Since their classification as members of the σ70 super-family, Group IV alternative σ factors have been found to control gene expression in response to diverse environmental or stress signals. Activity of the Streptomyces coelicolor Group IV family member, σR (SigR), is increased by changes in the oxidation-reduction state of cytoplasmic disulphide bonds. Once released by its cognate anti-σ factor RsrA, σR activates expression of gene products that help cells reduce cytoplasmic disulphide bonds. In this issue of Molecular Microbiology, Kim and co-workers provide new insights into positive and negative control of σR activity. The authors show that a transcript derived from the inducible σR-dependent sigRrsrA p2 promoter operon encodes a σR protein of a higher molecular weight (termed σR′) than is found in uninduced cells. One major difference between σR′ and the smaller σR protein found in uninduced cells is the rapid proteolysis of σR′ by the ClpP1/P2 protease system. The genes for the ClpP1/ClpP2 protease subunits are themselves members of the σR regulon. The newly identified positive (σR′ synthesis) and negative control (selective σR′ turnover) aspects of this circuit are either found or predicted to exist in other related Group IV σ factor family members.
In the facultatively phototrophic proteobacterium Rhodobacter sphaeroides, formation of the photosynthetic apparatus is oxygen dependent. When oxygen tension decreases, the response regulator PrrA of the global two-component PrrBA system is believed to directly activate transcription of the puf, puh, and puc operons, encoding structural proteins of the photosynthetic complexes, and to indirectly upregulate the photopigment biosynthesis genes bch and crt. Decreased oxygen also results in inactivation of the photosynthesis-specific repressor PpsR, bringing about derepression of the puc, bch, and crt operons. We uncovered a hierarchical relationship between these two regulatory systems, earlier thought to function independently. We also more accurately assessed the spectrum of gene targets of the PrrBA system. First, expression of the appA gene, encoding the PpsR antirepressor, is PrrA dependent, which establishes one level of hierarchical dominance of the PrrBA system over AppA-PpsR. Second, restoration of the appA transcript to the wild-type level is insufficient for rescuing phototrophic growth impairment of the prrA mutant, whereas inactivation of ppsR is sufficient. This suggests that in addition to controlling appA transcription, PrrA affects the activity of the AppA-PpsR system via an as yet unidentified mechanism(s). Third, PrrA directly activates several bch and crt genes, traditionally considered to be the PpsR targets. Therefore, in R. sphaeroides, the global PrrBA system regulates photosynthesis gene expression (i) by rigorous control over the photosynthesis-specific AppA-PpsR regulatory system and (ii) by extensive direct transcription activation of genes encoding structural proteins of photosynthetic complexes as well as genes encoding photopigment biosynthesis enzymes.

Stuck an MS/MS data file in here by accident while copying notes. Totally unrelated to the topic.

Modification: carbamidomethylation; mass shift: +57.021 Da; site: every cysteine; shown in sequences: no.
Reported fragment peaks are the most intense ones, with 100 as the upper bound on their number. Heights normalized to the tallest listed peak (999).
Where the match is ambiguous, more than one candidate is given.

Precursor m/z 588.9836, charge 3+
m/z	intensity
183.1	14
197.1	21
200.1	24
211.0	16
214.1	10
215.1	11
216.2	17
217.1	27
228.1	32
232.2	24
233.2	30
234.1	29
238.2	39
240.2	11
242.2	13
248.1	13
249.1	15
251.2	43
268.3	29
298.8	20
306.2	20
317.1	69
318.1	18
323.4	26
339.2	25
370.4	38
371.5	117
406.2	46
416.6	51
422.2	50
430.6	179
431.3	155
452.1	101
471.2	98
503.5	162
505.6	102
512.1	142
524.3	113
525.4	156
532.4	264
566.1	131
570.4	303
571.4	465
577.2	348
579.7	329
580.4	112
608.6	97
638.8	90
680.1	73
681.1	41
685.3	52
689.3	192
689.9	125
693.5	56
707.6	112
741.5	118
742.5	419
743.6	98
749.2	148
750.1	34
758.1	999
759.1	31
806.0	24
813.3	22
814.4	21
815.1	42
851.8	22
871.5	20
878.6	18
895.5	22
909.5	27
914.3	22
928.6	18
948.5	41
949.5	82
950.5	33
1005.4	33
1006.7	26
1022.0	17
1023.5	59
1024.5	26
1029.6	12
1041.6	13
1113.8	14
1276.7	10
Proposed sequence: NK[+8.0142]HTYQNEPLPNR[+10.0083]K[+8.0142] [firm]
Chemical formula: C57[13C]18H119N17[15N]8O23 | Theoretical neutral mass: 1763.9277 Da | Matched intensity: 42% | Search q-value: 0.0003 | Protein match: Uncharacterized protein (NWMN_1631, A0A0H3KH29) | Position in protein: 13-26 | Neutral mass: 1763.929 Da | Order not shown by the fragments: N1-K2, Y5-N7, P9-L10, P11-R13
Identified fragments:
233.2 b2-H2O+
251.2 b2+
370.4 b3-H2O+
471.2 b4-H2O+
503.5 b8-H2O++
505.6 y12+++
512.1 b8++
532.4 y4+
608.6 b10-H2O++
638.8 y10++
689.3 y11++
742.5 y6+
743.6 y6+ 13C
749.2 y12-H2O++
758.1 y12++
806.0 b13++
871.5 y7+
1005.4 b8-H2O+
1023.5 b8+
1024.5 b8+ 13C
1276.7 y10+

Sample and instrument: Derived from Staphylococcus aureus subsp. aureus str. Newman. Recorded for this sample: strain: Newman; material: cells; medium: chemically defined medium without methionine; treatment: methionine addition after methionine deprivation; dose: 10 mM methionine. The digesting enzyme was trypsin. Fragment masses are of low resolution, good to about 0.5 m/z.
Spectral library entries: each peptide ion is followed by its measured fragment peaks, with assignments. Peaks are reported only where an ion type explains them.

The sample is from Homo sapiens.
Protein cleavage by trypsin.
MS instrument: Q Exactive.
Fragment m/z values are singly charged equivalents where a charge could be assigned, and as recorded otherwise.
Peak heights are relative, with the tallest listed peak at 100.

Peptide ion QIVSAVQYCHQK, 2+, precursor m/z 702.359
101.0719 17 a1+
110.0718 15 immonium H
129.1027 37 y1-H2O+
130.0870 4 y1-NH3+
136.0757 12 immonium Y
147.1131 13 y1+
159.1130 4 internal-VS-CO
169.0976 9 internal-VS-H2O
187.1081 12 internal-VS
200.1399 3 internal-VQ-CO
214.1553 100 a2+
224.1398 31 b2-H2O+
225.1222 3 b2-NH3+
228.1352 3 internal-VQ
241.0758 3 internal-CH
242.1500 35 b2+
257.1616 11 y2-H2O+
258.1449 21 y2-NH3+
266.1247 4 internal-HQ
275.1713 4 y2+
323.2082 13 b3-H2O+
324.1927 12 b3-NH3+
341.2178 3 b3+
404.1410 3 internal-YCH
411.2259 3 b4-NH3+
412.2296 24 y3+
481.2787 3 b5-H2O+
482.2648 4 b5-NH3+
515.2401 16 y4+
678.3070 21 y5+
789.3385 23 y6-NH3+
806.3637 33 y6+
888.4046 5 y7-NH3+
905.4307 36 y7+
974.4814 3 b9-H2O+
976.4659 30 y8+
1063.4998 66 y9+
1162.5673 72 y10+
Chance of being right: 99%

Biological systems are in a continual state of flux, which necessitates an understanding of the dynamic nature of protein abundances. The study of protein abundance dynamics has become feasible with recent improvements in mass spectrometry-based quantitative proteomics. However, a number of challenges still remain related to how best to extract biological information from dynamic proteomics data, for example, challenges related to extraneous variability, missing abundance values, and the identification of significant temporal patterns. This paper describes a strategy that addresses these issues and demonstrates its values for analyzing temporal bottom-up proteomics data using data from a Rhodobacter sphaeroides 2.4.1 time-course study.
protein abundance dynamics; bottom-up proteomics; normalization; missing-value imputation; significance analysis
PrrA is a global trancription regulator activated upon phosphorylation by its cognate kinase PrrB in response to low oxygen conditions in Rhodobacter sphaeroides. Here we show by gel filtration, analytical ultracentrifugation and NMR diffusion measurements that treatment of PrrA by a phosphate analogue, BeF3-, results in dimerization of the protein, producing a protein that binds DNA. No dimeric species was observed in the absence of BeF3-. On addition of BeF3-, the inhibitory activity of the N-terminal domain on the C-terminal DNA-binding domain is relieved, after which PrrA becomes capable of binding DNA as a dimer. The interaction surface of the DNA-binding domain with the regulatory domain of PrrA is identified by NMR as being a well conserved region centered on helix α6, which is on the opposite face to the DNA recognition helix. This suggests that there is no direct blockage of DNA binding in the inactive state, but rather that PrrA dimerization promotes a correct arrangement of two adjacent DNA binding domains to recognise specific DNA binding sequences.
Two-Component System; PrrA; RegA; dimerization; phosphorylation; DNA recognition
A transcriptional response to singlet oxygen in Rhodobacter sphaeroides is controlled by the group IV σ factor σE and its cognate anti-σ ChrR. Crystal structures of the σE/ChrR complex reveal a modular, two-domain architecture for ChrR. The ChrR N-terminal anti-σ domain (ASD) binds a Zn2+ ion, contacts σE, and is sufficient to inhibit σE-dependent transcription. The ChrR C-terminal domain adopts a cupin fold, can coordinate an additional Zn2+, and is required for the transcriptional response to singlet oxygen. Structure-based sequence analyses predict that the ASD defines a common structural fold among predicted group IV antiσs. These ASDs are fused to diverse C-terminal domains that are likely involved in responding to specific environmental signals that control the activity of their cognate σ factor.